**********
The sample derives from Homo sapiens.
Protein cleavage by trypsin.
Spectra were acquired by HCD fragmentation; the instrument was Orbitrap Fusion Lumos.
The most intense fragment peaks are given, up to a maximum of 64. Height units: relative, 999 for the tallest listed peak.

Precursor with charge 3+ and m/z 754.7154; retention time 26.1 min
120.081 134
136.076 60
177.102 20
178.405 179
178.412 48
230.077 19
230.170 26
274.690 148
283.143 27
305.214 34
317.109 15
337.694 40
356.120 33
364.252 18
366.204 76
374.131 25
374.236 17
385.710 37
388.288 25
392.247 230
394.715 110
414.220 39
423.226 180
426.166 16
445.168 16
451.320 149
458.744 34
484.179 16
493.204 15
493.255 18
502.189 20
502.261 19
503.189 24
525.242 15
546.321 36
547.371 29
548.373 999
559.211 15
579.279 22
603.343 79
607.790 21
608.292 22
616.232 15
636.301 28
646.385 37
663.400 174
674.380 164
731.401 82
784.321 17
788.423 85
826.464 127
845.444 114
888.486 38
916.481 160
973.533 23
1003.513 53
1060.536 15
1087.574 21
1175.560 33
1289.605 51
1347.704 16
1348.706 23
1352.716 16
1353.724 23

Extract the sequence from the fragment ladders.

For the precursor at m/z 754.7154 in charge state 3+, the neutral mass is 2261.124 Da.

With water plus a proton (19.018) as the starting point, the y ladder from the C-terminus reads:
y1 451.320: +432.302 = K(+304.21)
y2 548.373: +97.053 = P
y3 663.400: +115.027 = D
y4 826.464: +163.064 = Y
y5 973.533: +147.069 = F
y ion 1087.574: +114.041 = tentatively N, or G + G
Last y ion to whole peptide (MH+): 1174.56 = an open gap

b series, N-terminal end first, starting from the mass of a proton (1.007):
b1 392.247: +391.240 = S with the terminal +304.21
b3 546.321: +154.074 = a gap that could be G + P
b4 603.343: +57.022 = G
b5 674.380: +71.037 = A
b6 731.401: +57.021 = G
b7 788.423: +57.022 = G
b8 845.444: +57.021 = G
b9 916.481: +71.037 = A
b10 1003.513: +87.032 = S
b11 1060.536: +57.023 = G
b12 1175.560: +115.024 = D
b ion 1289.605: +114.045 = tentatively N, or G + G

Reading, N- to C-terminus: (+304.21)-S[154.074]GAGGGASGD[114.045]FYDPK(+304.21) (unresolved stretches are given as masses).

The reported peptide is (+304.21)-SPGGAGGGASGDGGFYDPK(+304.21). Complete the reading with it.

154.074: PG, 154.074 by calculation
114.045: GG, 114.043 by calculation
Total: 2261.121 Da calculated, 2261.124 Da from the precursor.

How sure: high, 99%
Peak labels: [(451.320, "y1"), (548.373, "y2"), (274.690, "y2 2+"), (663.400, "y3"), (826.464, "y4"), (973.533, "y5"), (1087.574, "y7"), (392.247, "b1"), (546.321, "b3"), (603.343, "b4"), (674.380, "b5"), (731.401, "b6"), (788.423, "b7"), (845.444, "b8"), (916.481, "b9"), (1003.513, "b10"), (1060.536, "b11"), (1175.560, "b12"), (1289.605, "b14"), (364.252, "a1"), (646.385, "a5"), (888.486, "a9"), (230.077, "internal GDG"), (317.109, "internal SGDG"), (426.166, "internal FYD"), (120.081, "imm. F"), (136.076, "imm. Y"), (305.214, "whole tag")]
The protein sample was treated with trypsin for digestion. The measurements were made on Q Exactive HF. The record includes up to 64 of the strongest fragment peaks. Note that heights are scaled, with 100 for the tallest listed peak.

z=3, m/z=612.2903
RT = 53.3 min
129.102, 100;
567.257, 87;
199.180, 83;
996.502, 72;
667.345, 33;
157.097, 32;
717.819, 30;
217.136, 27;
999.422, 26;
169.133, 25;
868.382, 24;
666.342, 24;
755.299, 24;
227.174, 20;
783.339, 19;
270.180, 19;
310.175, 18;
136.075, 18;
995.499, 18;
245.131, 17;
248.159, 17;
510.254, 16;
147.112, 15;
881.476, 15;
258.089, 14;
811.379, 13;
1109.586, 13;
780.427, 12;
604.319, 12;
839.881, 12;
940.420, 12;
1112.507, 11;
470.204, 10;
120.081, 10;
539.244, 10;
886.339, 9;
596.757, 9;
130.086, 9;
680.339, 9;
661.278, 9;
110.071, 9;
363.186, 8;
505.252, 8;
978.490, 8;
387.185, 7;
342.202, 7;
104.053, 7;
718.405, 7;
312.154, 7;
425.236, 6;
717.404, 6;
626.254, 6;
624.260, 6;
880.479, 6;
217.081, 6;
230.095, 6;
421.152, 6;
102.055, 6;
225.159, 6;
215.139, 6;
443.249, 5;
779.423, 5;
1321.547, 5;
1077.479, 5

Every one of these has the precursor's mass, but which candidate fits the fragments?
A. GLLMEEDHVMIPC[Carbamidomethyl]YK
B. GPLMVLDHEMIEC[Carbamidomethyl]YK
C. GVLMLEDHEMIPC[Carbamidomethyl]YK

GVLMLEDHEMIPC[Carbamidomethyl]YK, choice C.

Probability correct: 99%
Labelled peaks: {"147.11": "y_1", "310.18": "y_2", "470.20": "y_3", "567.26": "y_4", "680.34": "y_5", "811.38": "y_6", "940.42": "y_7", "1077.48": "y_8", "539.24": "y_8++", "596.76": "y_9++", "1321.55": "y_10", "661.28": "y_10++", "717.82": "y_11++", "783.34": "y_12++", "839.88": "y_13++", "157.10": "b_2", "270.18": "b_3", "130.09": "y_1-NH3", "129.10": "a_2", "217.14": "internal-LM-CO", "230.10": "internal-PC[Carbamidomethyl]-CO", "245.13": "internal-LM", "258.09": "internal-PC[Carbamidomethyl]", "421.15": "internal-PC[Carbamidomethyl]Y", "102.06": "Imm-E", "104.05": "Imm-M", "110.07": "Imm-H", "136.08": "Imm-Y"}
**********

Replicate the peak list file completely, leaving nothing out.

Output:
The sample derives from Homo sapiens.
Protein cleavage by trypsin.
Spectra were acquired by HCD fragmentation; the instrument was Orbitrap Fusion Lumos.
The most intense fragment peaks are given, up to a maximum of 64. Height units: relative, 999 for the tallest listed peak.

Precursor with charge 3+ and m/z 754.7154; retention time 26.1 min
120.081 134
136.076 60
177.102 20
178.405 179
178.412 48
230.077 19
230.170 26
274.690 148
283.143 27
305.214 34
317.109 15
337.694 40
356.120 33
364.252 18
366.204 76
374.131 25
374.236 17
385.710 37
388.288 25
392.247 230
394.715 110
414.220 39
423.226 180
426.166 16
445.168 16
451.320 149
458.744 34
484.179 16
493.204 15
493.255 18
502.189 20
502.261 19
503.189 24
525.242 15
546.321 36
547.371 29
548.373 999
559.211 15
579.279 22
603.343 79
607.790 21
608.292 22
616.232 15
636.301 28
646.385 37
663.400 174
674.380 164
731.401 82
784.321 17
788.423 85
826.464 127
845.444 114
888.486 38
916.481 160
973.533 23
1003.513 53
1060.536 15
1087.574 21
1175.560 33
1289.605 51
1347.704 16
1348.706 23
1352.716 16
1353.724 23

Extract the sequence from the fragment ladders.

For the precursor at m/z 754.7154 in charge state 3+, the neutral mass is 2261.124 Da.

With water plus a proton (19.018) as the starting point, the y ladder from the C-terminus reads:
y1 451.320: +432.302 = K(+304.21)
y2 548.373: +97.053 = P
y3 663.400: +115.027 = D
y4 826.464: +163.064 = Y
y5 973.533: +147.069 = F
y ion 1087.574: +114.041 = tentatively N, or G + G
Last y ion to whole peptide (MH+): 1174.56 = an open gap

b series, N-terminal end first, starting from the mass of a proton (1.007):
b1 392.247: +391.240 = S with the terminal +304.21
b3 546.321: +154.074 = a gap that could be G + P
b4 603.343: +57.022 = G
b5 674.380: +71.037 = A
b6 731.401: +57.021 = G
b7 788.423: +57.022 = G
b8 845.444: +57.021 = G
b9 916.481: +71.037 = A
b10 1003.513: +87.032 = S
b11 1060.536: +57.023 = G
b12 1175.560: +115.024 = D
b ion 1289.605: +114.045 = tentatively N, or G + G

Reading, N- to C-terminus: (+304.21)-S[154.074]GAGGGASGD[114.045]FYDPK(+304.21) (unresolved stretches are given as masses).

The reported peptide is (+304.21)-SPGGAGGGASGDGGFYDPK(+304.21). Complete the reading with it.

154.074: PG, 154.074 by calculation
114.045: GG, 114.043 by calculation
Total: 2261.121 Da calculated, 2261.124 Da from the precursor.

How sure: high, 99%
Peak labels: [(451.320, "y1"), (548.373, "y2"), (274.690, "y2 2+"), (663.400, "y3"), (826.464, "y4"), (973.533, "y5"), (1087.574, "y7"), (392.247, "b1"), (546.321, "b3"), (603.343, "b4"), (674.380, "b5"), (731.401, "b6"), (788.423, "b7"), (845.444, "b8"), (916.481, "b9"), (1003.513, "b10"), (1060.536, "b11"), (1175.560, "b12"), (1289.605, "b14"), (364.252, "a1"), (646.385, "a5"), (888.486, "a9"), (230.077, "internal GDG"), (317.109, "internal SGDG"), (426.166, "internal FYD"), (120.081, "imm. F"), (136.076, "imm. Y"), (305.214, "whole tag")]
The protein sample was treated with trypsin for digestion. The measurements were made on Q Exactive HF. The record includes up to 64 of the strongest fragment peaks. Note that heights are scaled, with 100 for the tallest listed peak.

z=3, m/z=612.2903
RT = 53.3 min
129.102, 100;
567.257, 87;
199.180, 83;
996.502, 72;
667.345, 33;
157.097, 32;
717.819, 30;
217.136, 27;
999.422, 26;
169.133, 25;
868.382, 24;
666.342, 24;
755.299, 24;
227.174, 20;
783.339, 19;
270.180, 19;
310.175, 18;
136.075, 18;
995.499, 18;
245.131, 17;
248.159, 17;
510.254, 16;
147.112, 15;
881.476, 15;
258.089, 14;
811.379, 13;
1109.586, 13;
780.427, 12;
604.319, 12;
839.881, 12;
940.420, 12;
1112.507, 11;
470.204, 10;
120.081, 10;
539.244, 10;
886.339, 9;
596.757, 9;
130.086, 9;
680.339, 9;
661.278, 9;
110.071, 9;
363.186, 8;
505.252, 8;
978.490, 8;
387.185, 7;
342.202, 7;
104.053, 7;
718.405, 7;
312.154, 7;
425.236, 6;
717.404, 6;
626.254, 6;
624.260, 6;
880.479, 6;
217.081, 6;
230.095, 6;
421.152, 6;
102.055, 6;
225.159, 6;
215.139, 6;
443.249, 5;
779.423, 5;
1321.547, 5;
1077.479, 5

Every one of these has the precursor's mass, but which candidate fits the fragments?
A. GLLMEEDHVMIPC[Carbamidomethyl]YK
B. GPLMVLDHEMIEC[Carbamidomethyl]YK
C. GVLMLEDHEMIPC[Carbamidomethyl]YK

GVLMLEDHEMIPC[Carbamidomethyl]YK, choice C.

Probability correct: 99%
Labelled peaks: {"147.11": "y_1", "310.18": "y_2", "470.20": "y_3", "567.26": "y_4", "680.34": "y_5", "811.38": "y_6", "940.42": "y_7", "1077.48": "y_8", "539.24": "y_8++", "596.76": "y_9++", "1321.55": "y_10", "661.28": "y_10++", "717.82": "y_11++", "783.34": "y_12++", "839.88": "y_13++", "157.10": "b_2", "270.18": "b_3", "130.09": "y_1-NH3", "129.10": "a_2", "217.14": "internal-LM-CO", "230.10": "internal-PC[Carbamidomethyl]-CO", "245.13": "internal-LM", "258.09": "internal-PC[Carbamidomethyl]", "421.15": "internal-PC[Carbamidomethyl]Y", "102.06": "Imm-E", "104.05": "Imm-M", "110.07": "Imm-H", "136.08": "Imm-Y"}